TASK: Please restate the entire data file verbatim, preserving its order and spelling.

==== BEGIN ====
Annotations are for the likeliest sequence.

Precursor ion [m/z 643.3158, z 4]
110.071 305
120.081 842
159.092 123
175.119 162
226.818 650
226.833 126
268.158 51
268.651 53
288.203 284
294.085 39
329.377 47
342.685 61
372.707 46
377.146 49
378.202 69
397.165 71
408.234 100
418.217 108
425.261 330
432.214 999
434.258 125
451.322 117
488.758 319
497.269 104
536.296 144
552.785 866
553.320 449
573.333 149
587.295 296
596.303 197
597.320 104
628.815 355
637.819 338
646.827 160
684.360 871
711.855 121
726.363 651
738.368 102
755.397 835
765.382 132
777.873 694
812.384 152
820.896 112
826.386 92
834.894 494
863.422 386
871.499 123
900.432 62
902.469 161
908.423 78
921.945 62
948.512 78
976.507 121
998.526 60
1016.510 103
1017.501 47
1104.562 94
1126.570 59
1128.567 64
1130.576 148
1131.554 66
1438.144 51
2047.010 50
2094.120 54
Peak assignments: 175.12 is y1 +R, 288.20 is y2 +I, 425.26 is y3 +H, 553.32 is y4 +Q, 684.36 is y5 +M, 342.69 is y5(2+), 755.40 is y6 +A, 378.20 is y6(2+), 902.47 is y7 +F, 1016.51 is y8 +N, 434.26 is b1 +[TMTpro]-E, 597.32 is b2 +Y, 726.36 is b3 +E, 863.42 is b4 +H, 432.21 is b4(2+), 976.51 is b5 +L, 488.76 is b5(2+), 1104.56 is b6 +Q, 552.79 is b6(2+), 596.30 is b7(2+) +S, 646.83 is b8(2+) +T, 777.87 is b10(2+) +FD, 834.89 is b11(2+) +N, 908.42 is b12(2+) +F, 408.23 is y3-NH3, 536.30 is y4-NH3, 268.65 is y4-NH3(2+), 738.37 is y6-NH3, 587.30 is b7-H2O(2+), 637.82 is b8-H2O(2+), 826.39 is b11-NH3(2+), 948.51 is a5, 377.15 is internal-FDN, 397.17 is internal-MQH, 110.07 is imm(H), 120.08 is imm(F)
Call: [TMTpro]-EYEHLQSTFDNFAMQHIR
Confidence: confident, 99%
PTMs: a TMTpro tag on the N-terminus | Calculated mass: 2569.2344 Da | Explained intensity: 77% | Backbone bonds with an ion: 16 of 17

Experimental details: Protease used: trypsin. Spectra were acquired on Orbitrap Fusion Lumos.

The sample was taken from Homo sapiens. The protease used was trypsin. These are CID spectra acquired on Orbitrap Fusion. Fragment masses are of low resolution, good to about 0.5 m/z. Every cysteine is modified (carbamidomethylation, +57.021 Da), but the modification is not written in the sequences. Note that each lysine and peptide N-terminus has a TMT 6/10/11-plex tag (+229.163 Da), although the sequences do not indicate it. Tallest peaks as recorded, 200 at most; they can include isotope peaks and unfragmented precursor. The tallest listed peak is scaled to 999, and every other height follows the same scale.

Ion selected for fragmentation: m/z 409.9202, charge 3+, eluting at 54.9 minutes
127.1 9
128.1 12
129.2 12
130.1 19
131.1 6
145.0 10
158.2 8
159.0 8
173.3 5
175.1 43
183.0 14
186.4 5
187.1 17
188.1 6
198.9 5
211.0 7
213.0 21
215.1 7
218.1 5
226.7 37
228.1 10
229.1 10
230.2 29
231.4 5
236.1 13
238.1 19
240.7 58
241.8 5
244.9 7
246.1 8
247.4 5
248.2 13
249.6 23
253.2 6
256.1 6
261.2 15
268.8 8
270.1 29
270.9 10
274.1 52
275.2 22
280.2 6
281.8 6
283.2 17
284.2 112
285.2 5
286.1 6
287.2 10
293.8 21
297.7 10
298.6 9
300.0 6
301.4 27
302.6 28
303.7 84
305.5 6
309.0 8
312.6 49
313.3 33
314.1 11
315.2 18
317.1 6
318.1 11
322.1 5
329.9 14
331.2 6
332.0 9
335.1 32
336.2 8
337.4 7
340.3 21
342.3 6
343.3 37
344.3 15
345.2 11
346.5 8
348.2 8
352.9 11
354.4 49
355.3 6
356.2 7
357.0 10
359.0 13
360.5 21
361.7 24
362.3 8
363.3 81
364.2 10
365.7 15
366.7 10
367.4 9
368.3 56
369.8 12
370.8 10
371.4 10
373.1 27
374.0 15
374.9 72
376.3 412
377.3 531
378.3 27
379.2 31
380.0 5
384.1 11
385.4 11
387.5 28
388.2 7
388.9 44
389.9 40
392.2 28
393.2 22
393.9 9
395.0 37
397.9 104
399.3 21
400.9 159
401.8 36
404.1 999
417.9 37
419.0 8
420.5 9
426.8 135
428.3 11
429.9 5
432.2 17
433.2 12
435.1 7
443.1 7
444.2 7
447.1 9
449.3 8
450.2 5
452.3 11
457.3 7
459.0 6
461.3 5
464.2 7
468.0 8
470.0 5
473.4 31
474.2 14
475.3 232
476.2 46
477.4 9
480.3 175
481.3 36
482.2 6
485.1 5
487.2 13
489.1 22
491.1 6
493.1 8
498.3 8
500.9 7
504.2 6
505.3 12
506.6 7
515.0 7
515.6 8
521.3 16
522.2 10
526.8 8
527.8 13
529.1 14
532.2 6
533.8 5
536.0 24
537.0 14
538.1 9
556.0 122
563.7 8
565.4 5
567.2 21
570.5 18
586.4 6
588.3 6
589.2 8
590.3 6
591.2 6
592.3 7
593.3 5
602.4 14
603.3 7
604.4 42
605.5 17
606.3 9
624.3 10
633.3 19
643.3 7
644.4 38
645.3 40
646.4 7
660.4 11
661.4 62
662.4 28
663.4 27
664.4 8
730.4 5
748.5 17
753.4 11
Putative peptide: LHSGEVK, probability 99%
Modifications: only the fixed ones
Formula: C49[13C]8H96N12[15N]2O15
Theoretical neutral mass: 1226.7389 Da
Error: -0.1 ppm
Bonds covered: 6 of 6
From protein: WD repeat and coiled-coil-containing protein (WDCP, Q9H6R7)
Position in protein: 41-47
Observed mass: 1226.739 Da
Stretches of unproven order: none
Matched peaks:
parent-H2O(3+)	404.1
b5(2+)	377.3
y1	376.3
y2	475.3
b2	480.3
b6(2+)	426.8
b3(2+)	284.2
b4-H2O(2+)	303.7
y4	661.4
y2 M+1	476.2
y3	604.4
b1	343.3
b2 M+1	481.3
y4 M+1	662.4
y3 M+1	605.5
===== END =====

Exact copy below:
Annotations are for the likeliest sequence.

Precursor ion [m/z 643.3158, z 4]
110.071 305
120.081 842
159.092 123
175.119 162
226.818 650
226.833 126
268.158 51
268.651 53
288.203 284
294.085 39
329.377 47
342.685 61
372.707 46
377.146 49
378.202 69
397.165 71
408.234 100
418.217 108
425.261 330
432.214 999
434.258 125
451.322 117
488.758 319
497.269 104
536.296 144
552.785 866
553.320 449
573.333 149
587.295 296
596.303 197
597.320 104
628.815 355
637.819 338
646.827 160
684.360 871
711.855 121
726.363 651
738.368 102
755.397 835
765.382 132
777.873 694
812.384 152
820.896 112
826.386 92
834.894 494
863.422 386
871.499 123
900.432 62
902.469 161
908.423 78
921.945 62
948.512 78
976.507 121
998.526 60
1016.510 103
1017.501 47
1104.562 94
1126.570 59
1128.567 64
1130.576 148
1131.554 66
1438.144 51
2047.010 50
2094.120 54
Peak assignments: 175.12 is y1 +R, 288.20 is y2 +I, 425.26 is y3 +H, 553.32 is y4 +Q, 684.36 is y5 +M, 342.69 is y5(2+), 755.40 is y6 +A, 378.20 is y6(2+), 902.47 is y7 +F, 1016.51 is y8 +N, 434.26 is b1 +[TMTpro]-E, 597.32 is b2 +Y, 726.36 is b3 +E, 863.42 is b4 +H, 432.21 is b4(2+), 976.51 is b5 +L, 488.76 is b5(2+), 1104.56 is b6 +Q, 552.79 is b6(2+), 596.30 is b7(2+) +S, 646.83 is b8(2+) +T, 777.87 is b10(2+) +FD, 834.89 is b11(2+) +N, 908.42 is b12(2+) +F, 408.23 is y3-NH3, 536.30 is y4-NH3, 268.65 is y4-NH3(2+), 738.37 is y6-NH3, 587.30 is b7-H2O(2+), 637.82 is b8-H2O(2+), 826.39 is b11-NH3(2+), 948.51 is a5, 377.15 is internal-FDN, 397.17 is internal-MQH, 110.07 is imm(H), 120.08 is imm(F)
Call: [TMTpro]-EYEHLQSTFDNFAMQHIR
Confidence: confident, 99%
PTMs: a TMTpro tag on the N-terminus | Calculated mass: 2569.2344 Da | Explained intensity: 77% | Backbone bonds with an ion: 16 of 17

Experimental details: Protease used: trypsin. Spectra were acquired on Orbitrap Fusion Lumos.

The sample was taken from Homo sapiens. The protease used was trypsin. These are CID spectra acquired on Orbitrap Fusion. Fragment masses are of low resolution, good to about 0.5 m/z. Every cysteine is modified (carbamidomethylation, +57.021 Da), but the modification is not written in the sequences. Note that each lysine and peptide N-terminus has a TMT 6/10/11-plex tag (+229.163 Da), although the sequences do not indicate it. Tallest peaks as recorded, 200 at most; they can include isotope peaks and unfragmented precursor. The tallest listed peak is scaled to 999, and every other height follows the same scale.

Ion selected for fragmentation: m/z 409.9202, charge 3+, eluting at 54.9 minutes
127.1 9
128.1 12
129.2 12
130.1 19
131.1 6
145.0 10
158.2 8
159.0 8
173.3 5
175.1 43
183.0 14
186.4 5
187.1 17
188.1 6
198.9 5
211.0 7
213.0 21
215.1 7
218.1 5
226.7 37
228.1 10
229.1 10
230.2 29
231.4 5
236.1 13
238.1 19
240.7 58
241.8 5
244.9 7
246.1 8
247.4 5
248.2 13
249.6 23
253.2 6
256.1 6
261.2 15
268.8 8
270.1 29
270.9 10
274.1 52
275.2 22
280.2 6
281.8 6
283.2 17
284.2 112
285.2 5
286.1 6
287.2 10
293.8 21
297.7 10
298.6 9
300.0 6
301.4 27
302.6 28
303.7 84
305.5 6
309.0 8
312.6 49
313.3 33
314.1 11
315.2 18
317.1 6
318.1 11
322.1 5
329.9 14
331.2 6
332.0 9
335.1 32
336.2 8
337.4 7
340.3 21
342.3 6
343.3 37
344.3 15
345.2 11
346.5 8
348.2 8
352.9 11
354.4 49
355.3 6
356.2 7
357.0 10
359.0 13
360.5 21
361.7 24
362.3 8
363.3 81
364.2 10
365.7 15
366.7 10
367.4 9
368.3 56
369.8 12
370.8 10
371.4 10
373.1 27
374.0 15
374.9 72
376.3 412
377.3 531
378.3 27
379.2 31
380.0 5
384.1 11
385.4 11
387.5 28
388.2 7
388.9 44
389.9 40
392.2 28
393.2 22
393.9 9
395.0 37
397.9 104
399.3 21
400.9 159
401.8 36
404.1 999
417.9 37
419.0 8
420.5 9
426.8 135
428.3 11
429.9 5
432.2 17
433.2 12
435.1 7
443.1 7
444.2 7
447.1 9
449.3 8
450.2 5
452.3 11
457.3 7
459.0 6
461.3 5
464.2 7
468.0 8
470.0 5
473.4 31
474.2 14
475.3 232
476.2 46
477.4 9
480.3 175
481.3 36
482.2 6
485.1 5
487.2 13
489.1 22
491.1 6
493.1 8
498.3 8
500.9 7
504.2 6
505.3 12
506.6 7
515.0 7
515.6 8
521.3 16
522.2 10
526.8 8
527.8 13
529.1 14
532.2 6
533.8 5
536.0 24
537.0 14
538.1 9
556.0 122
563.7 8
565.4 5
567.2 21
570.5 18
586.4 6
588.3 6
589.2 8
590.3 6
591.2 6
592.3 7
593.3 5
602.4 14
603.3 7
604.4 42
605.5 17
606.3 9
624.3 10
633.3 19
643.3 7
644.4 38
645.3 40
646.4 7
660.4 11
661.4 62
662.4 28
663.4 27
664.4 8
730.4 5
748.5 17
753.4 11
Putative peptide: LHSGEVK, probability 99%
Modifications: only the fixed ones
Formula: C49[13C]8H96N12[15N]2O15
Theoretical neutral mass: 1226.7389 Da
Error: -0.1 ppm
Bonds covered: 6 of 6
From protein: WD repeat and coiled-coil-containing protein (WDCP, Q9H6R7)
Position in protein: 41-47
Observed mass: 1226.739 Da
Stretches of unproven order: none
Matched peaks:
parent-H2O(3+)	404.1
b5(2+)	377.3
y1	376.3
y2	475.3
b2	480.3
b6(2+)	426.8
b3(2+)	284.2
b4-H2O(2+)	303.7
y4	661.4
y2 M+1	476.2
y3	604.4
b1	343.3
b2 M+1	481.3
y4 M+1	662.4
y3 M+1	605.5